Last weekend European policymakers gathered on the glistening shores of Lake Como for the Ambrosetti business forum. I heard three things. The downturn in the eurozone economy looks perilously like the prelude to recession. The European Central Bank’s monetary easing will serve as a vital, but insufficient corrective. And Germany will wait until it is too late before providing a measurable fiscal stimulus. Brexit is a sideshow, albeit an unwelcome one given the darkening economic clouds.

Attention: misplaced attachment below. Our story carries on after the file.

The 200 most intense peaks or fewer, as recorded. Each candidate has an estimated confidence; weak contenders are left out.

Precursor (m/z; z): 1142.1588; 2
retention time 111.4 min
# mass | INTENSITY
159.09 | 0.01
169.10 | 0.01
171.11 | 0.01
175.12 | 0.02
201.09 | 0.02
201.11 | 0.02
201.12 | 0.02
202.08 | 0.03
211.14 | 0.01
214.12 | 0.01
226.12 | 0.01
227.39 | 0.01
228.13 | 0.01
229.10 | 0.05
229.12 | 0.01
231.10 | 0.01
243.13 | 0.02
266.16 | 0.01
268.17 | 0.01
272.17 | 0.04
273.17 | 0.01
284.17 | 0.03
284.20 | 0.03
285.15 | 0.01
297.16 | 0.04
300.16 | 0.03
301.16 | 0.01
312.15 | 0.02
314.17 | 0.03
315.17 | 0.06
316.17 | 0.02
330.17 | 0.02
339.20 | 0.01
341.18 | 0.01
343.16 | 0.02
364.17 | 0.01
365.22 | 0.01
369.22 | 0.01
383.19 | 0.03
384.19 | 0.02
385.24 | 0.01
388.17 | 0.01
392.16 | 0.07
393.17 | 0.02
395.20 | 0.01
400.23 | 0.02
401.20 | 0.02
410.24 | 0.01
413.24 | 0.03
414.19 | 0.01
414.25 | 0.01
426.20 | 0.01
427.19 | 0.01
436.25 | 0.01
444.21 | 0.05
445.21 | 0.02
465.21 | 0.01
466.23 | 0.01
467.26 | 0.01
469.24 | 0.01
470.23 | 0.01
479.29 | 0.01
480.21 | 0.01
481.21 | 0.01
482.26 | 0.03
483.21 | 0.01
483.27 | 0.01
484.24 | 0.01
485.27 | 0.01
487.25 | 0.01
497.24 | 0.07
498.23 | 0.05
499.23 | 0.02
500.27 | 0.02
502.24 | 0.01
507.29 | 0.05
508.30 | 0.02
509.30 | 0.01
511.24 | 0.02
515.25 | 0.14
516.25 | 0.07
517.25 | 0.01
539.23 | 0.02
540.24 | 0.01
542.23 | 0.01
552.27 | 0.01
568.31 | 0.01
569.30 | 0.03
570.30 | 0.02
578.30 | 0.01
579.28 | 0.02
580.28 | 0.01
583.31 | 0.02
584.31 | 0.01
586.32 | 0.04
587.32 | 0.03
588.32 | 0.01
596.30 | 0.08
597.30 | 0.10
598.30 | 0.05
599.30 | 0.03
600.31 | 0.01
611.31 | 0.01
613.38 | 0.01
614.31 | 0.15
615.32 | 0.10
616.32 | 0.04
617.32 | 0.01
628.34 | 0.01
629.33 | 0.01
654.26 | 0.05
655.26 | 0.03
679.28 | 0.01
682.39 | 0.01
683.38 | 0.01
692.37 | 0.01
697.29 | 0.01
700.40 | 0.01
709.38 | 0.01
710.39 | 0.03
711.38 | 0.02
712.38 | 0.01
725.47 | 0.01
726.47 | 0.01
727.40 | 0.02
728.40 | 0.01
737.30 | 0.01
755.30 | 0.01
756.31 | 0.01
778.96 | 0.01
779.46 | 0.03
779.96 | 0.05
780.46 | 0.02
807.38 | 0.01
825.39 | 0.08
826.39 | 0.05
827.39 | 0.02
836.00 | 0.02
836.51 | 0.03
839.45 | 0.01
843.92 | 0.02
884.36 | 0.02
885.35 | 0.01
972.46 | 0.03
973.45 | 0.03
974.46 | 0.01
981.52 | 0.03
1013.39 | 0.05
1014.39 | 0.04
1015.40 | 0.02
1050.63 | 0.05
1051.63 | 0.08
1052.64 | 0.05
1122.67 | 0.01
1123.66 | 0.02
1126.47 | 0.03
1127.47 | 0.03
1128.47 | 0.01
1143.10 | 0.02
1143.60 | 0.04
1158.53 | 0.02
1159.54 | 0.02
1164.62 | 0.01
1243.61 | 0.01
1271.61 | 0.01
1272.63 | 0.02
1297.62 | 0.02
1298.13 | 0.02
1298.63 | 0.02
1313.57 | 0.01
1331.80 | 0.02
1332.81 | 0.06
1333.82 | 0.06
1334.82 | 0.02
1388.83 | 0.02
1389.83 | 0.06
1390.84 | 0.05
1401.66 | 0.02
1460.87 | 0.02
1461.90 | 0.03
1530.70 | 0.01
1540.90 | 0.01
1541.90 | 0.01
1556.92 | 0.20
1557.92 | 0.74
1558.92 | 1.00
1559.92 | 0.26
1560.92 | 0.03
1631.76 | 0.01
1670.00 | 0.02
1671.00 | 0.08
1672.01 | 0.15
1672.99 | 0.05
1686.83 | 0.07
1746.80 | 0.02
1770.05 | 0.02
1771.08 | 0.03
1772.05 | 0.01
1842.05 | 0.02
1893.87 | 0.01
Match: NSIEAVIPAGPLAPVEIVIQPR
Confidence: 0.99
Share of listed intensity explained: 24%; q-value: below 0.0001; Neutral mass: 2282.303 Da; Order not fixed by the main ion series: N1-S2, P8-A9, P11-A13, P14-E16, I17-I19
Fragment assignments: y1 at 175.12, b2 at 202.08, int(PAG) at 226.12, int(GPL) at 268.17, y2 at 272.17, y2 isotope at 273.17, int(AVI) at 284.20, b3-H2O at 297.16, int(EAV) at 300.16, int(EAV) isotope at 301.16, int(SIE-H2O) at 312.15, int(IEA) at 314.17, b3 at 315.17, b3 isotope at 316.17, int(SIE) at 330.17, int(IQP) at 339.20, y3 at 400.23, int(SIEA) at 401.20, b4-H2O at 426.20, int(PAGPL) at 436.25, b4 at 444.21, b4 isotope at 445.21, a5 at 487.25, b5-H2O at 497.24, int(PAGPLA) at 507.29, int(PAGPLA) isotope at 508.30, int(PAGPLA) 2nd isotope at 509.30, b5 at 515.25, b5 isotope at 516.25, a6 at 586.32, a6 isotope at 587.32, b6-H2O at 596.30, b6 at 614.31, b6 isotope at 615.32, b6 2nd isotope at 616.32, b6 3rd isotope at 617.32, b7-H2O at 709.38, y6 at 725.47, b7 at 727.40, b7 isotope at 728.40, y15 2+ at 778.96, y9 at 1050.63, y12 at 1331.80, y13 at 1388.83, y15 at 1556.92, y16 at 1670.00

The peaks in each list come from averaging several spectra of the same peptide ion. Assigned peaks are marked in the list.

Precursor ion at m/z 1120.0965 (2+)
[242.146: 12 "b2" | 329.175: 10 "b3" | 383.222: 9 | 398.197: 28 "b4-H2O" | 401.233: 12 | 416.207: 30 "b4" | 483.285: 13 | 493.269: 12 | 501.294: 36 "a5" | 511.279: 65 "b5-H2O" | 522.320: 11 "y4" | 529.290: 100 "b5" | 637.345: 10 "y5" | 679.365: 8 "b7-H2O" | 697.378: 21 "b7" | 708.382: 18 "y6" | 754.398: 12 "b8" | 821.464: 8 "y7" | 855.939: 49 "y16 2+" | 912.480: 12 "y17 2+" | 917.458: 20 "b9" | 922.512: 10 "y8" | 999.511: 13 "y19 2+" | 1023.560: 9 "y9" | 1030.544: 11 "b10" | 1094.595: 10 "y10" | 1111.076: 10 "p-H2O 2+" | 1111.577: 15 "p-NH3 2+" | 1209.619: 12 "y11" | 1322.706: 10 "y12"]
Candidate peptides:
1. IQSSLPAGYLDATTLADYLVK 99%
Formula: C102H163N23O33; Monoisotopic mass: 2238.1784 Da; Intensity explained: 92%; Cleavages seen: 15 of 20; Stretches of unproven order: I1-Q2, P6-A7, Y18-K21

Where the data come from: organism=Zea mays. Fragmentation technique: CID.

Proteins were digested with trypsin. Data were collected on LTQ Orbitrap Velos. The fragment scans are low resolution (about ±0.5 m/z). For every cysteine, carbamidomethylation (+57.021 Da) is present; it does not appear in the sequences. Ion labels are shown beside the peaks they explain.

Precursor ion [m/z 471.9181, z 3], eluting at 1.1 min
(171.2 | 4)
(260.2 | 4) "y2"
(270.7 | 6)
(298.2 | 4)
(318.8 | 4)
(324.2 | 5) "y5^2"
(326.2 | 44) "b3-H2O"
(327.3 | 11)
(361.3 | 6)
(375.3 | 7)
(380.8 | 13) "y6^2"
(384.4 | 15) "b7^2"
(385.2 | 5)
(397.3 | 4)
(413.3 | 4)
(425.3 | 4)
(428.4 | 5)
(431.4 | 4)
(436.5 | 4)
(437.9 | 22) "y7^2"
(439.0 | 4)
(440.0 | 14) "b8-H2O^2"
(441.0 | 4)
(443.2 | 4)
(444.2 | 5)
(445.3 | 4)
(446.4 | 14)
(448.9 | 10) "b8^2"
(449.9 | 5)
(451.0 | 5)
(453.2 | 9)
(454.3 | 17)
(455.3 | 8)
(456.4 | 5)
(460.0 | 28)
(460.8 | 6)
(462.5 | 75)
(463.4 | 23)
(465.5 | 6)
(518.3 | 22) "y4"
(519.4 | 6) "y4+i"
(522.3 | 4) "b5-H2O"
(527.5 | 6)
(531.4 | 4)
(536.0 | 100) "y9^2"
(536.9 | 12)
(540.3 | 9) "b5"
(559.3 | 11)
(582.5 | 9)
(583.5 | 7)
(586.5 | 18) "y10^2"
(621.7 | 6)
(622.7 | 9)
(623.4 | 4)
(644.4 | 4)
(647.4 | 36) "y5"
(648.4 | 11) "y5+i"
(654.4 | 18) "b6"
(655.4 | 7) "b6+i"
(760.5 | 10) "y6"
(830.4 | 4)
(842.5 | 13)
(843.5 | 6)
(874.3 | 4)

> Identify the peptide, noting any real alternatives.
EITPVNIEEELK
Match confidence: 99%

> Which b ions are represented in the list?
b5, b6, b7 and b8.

Mario Draghi, the departing president of the ECB, has already earned his place in the pantheon of great Europeans. His willingness to remake the monetary rules saved the euro in the aftermath of the 2008 crash. Had the single currency collapsed, much of the architecture of postwar European integration would have gone with it. National politicians, frozen in the headlights of the crisis, have a lot for which to thank  Draghi.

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